The Snyder Cut Of Justice League Would’ve Revealed Evil Superman


For all the people who complained that Man of Steel and Batman V Superman showed an unnecessarily violent, mopey and uninspiring Superman, wait till you find out what Zack Snyder had planned for the character in Justice League.

While fans’ demand for the Snyder Cut of the DC heroes’ team-up movie is growing louder every day, Warner Bros. continues to turn a deaf ear to their pleas. Nevertheless, director Zack Snyder has dropped plenty of hints as to the nature of the film he was intending to make until a personal tragedy forced him to step away from the project.

The Snyder version of Justice League would have drawn very heavily from the Knightmare sequence in Batman V Superman, where Bruce Wayne has a dream/foretelling of a world ruled by an evil Man of Steel who believes the Dark Knight was responsible for the death of Lois Lane. While the Knightmare was ignored entirely by the version of the film released by Warner Bros., it was the basis of the story Snyder planned on telling with Justice League.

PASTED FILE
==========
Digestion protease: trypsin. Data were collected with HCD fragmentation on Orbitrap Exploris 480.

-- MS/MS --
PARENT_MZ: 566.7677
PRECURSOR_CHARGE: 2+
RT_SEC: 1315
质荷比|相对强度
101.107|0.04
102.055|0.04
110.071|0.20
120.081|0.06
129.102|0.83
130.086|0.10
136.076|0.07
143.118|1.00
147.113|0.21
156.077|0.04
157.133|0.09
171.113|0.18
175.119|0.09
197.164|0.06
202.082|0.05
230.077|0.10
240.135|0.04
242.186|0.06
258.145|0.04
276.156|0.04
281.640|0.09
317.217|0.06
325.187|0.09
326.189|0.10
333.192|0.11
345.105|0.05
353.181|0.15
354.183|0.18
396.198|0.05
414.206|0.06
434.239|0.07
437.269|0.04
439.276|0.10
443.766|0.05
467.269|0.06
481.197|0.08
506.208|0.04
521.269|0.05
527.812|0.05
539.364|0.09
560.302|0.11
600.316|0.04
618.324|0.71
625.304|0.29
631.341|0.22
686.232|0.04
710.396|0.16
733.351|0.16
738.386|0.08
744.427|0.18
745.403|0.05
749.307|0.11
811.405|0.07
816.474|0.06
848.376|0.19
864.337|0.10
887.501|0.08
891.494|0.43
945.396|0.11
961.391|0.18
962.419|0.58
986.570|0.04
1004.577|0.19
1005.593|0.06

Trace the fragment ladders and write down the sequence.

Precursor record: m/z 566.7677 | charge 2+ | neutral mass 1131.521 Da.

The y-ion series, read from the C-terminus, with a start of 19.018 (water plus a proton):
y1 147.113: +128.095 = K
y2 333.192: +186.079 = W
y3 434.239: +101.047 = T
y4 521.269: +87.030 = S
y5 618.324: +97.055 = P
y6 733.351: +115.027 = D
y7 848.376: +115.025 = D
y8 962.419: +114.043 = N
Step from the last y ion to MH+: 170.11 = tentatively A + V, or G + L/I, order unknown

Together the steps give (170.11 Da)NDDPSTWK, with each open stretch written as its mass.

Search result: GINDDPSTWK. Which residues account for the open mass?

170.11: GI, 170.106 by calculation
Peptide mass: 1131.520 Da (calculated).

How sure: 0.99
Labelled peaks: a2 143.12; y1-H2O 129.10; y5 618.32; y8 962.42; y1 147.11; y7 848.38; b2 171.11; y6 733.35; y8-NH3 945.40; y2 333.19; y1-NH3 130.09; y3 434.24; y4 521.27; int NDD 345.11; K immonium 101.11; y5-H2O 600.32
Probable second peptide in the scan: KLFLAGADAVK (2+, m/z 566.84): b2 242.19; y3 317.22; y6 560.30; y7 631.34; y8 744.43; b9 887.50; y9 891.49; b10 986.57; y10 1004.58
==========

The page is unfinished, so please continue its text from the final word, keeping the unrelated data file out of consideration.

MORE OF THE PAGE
After Joss Whedon was brought on as the new director, extensive reshoots were carried out, with most of the new scenes involving Superman and his now infamous CGI face. This clearly points towards the fact that the Big Blue Boy Scout envisioned by Snyder was to be a vastly different character from the Whedon version we ultimately got to see.

In fact, we know that the Superman in the Snyder cut would have been resurrected and brainwashed by the original main villain of the movie, Darkseid, Lord of the Planet Apokolips, to act as his general in the conquest of Earth. This would have bought him into direct conflict with the Justice League.

It then would’ve fallen to Batman and the members of the League to remind Superman of his heroic nature and break him free of Darkseid’s influence, just in time for a final team-up of all the heroes against Steppenwolf and the forces of Apokolips. Of course, we’ll never get to see any of that now, but it’s interesting to think about how things could’ve turned out if Snyder had gotten the chance to complete the film.